With a band built around Mac “Dr. John” Rebenack on piano and Doyle Bramhall II on guitar, with Low Country Blues, Allman has made an album of the type many artists in the later middle stages of their career have tried to make – one that pays homage to their personal musical journey and roots, their heroes, and to what experience has helped them find what is, for them, most real and valid.
This collection includes a version of Muddy Waters’ “I Can’t Be Satisfied” (with Allman joining Bramhall and T-Bone Burnett on guitar), a hallelujah version of Don Robey’s “Blind Man,” and a classic take on Amos Milburn’s “Tears, Tears, Tears” where Allman lets Rebenack and Bramhall take the spotlight. The songs, it would seem, are included because they are part of Allman’s musical core; this is where he’s at and where he’s always wanted to be. B.B. King’s “Please Accept My Love” is straight out of a Beale Street juke joint Saturday night, with Allman’s journeyman-soul-singer’s vocal call matched by Bramhall’s tasteful guitar response. Low Country Blues brings out the positive implications of the phrase “tried and true” with the emphasis on “true.”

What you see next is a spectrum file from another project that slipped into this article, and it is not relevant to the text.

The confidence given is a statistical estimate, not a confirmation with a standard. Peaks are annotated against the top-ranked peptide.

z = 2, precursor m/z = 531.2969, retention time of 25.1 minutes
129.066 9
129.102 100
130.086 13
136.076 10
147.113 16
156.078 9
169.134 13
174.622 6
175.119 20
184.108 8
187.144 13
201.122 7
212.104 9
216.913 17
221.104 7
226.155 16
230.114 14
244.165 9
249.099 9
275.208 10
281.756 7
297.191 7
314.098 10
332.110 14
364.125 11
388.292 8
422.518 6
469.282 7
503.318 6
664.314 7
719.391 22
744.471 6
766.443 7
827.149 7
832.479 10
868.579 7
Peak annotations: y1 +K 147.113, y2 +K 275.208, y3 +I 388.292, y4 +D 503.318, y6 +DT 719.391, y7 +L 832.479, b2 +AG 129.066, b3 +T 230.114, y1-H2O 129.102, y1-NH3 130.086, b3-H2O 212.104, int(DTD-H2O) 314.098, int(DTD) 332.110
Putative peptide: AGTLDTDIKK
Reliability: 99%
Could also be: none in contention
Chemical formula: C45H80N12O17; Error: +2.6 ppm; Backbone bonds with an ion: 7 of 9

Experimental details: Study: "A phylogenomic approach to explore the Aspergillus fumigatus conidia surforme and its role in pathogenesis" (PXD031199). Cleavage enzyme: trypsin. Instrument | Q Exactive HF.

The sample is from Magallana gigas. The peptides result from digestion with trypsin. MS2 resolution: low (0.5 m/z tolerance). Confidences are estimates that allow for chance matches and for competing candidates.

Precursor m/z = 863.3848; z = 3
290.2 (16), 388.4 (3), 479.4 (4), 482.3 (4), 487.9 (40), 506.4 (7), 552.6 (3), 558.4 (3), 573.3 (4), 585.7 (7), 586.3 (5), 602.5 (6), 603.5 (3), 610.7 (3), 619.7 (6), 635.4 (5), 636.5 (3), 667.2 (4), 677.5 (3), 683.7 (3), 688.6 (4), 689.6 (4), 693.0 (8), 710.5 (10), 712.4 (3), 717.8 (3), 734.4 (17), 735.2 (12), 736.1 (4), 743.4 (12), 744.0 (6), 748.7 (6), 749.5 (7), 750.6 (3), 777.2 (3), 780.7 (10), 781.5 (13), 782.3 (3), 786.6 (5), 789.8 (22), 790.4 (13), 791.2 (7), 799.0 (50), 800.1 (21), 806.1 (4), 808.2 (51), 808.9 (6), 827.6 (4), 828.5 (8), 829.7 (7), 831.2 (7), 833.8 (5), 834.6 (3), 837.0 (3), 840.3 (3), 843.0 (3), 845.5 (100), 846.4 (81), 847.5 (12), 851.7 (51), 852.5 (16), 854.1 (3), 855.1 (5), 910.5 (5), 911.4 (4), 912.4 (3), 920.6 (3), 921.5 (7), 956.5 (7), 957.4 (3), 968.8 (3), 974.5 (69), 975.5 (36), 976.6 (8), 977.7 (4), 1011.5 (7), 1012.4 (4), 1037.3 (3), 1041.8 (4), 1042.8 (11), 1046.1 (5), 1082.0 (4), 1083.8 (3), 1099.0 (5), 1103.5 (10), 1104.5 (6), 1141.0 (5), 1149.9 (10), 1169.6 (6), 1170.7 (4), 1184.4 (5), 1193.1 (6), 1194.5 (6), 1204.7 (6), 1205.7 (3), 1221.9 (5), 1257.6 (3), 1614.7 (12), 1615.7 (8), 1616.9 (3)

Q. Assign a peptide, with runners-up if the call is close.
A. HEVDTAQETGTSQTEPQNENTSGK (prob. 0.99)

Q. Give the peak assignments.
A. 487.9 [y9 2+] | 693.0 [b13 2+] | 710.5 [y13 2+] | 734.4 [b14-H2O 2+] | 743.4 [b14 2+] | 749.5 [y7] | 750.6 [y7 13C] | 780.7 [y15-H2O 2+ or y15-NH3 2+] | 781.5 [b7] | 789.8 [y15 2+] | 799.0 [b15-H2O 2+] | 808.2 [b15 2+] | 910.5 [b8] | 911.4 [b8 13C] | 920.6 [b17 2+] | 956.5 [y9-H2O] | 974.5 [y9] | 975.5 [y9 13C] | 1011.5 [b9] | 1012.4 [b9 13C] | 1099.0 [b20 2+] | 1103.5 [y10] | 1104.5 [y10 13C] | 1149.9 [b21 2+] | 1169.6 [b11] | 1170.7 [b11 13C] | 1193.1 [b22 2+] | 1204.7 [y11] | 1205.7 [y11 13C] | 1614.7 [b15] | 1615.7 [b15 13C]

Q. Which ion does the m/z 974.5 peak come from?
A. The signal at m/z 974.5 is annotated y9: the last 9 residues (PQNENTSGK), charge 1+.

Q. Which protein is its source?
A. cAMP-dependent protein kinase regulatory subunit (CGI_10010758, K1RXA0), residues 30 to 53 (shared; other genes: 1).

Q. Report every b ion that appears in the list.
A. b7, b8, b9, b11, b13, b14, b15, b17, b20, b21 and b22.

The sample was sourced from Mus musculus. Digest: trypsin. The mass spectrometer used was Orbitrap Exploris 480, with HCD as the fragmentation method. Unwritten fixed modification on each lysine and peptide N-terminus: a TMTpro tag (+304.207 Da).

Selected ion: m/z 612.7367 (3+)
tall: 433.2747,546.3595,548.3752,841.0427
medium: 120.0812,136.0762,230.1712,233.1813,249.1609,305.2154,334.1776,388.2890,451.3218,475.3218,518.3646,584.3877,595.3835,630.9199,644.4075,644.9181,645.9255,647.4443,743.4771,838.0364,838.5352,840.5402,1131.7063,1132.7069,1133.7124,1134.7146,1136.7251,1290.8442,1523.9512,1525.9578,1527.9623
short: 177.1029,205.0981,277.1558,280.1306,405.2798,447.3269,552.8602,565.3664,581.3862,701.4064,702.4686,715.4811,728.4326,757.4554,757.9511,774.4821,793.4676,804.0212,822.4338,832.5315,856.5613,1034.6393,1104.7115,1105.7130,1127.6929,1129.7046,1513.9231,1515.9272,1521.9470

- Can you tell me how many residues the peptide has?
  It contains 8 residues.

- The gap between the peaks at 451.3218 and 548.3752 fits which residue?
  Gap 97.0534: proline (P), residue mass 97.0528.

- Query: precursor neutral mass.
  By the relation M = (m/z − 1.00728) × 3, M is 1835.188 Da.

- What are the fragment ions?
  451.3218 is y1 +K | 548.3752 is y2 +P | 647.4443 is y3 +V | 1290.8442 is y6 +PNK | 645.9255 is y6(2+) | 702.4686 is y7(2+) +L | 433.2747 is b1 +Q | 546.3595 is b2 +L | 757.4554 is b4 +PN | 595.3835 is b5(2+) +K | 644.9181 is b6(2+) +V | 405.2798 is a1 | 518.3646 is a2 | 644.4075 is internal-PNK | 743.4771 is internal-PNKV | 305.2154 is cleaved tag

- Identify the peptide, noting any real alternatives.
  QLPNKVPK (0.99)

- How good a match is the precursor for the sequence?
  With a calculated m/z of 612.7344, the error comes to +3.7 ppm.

This article originally appeared in VG‘s May. ’11 issue. All copyrights are by the author and Vintage Guitar magazine. Unauthorized replication or use is strictly prohibited.